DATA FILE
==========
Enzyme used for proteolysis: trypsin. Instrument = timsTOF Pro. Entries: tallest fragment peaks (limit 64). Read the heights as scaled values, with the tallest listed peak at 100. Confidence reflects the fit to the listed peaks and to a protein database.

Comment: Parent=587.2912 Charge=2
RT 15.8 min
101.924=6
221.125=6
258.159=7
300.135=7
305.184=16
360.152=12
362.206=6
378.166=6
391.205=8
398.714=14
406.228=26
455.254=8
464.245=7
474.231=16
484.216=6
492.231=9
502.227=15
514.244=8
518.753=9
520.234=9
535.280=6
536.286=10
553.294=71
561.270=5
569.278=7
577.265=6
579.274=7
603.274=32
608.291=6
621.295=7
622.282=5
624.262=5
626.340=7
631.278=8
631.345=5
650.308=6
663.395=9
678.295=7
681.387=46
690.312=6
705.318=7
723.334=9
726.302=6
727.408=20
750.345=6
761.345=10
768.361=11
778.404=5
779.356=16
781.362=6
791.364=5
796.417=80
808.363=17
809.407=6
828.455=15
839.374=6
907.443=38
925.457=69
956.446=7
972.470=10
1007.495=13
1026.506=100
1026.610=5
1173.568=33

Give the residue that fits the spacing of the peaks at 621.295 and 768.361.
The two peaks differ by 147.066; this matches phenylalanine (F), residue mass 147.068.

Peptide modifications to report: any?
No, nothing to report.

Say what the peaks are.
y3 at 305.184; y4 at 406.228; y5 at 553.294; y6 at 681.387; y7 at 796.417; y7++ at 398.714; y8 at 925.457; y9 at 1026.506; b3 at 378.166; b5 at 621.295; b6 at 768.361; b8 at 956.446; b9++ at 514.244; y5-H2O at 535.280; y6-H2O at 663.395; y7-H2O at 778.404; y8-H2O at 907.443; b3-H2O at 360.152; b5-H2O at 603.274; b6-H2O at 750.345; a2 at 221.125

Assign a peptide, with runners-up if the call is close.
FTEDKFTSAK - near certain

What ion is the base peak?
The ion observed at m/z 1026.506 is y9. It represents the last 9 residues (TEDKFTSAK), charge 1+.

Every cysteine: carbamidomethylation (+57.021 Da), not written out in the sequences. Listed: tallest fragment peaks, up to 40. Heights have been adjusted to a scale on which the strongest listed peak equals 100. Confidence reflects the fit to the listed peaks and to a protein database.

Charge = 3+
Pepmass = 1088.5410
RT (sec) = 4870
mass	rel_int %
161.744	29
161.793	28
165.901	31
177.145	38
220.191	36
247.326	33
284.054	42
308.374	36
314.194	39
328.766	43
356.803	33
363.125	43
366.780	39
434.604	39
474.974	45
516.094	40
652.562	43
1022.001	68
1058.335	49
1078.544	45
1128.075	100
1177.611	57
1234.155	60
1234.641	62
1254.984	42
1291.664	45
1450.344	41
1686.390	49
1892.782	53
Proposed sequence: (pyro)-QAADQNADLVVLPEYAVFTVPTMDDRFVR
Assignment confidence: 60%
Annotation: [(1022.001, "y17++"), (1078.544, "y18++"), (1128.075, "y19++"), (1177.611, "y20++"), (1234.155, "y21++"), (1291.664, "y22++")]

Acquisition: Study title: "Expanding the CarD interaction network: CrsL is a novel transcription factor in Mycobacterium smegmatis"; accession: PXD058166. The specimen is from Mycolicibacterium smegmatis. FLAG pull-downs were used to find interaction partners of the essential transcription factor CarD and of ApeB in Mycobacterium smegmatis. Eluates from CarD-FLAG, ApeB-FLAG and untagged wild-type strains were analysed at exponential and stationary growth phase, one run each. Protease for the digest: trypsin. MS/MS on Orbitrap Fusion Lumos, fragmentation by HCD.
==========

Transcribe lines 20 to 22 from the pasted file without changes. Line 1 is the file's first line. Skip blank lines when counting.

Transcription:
502.227=15
514.244=8
518.753=9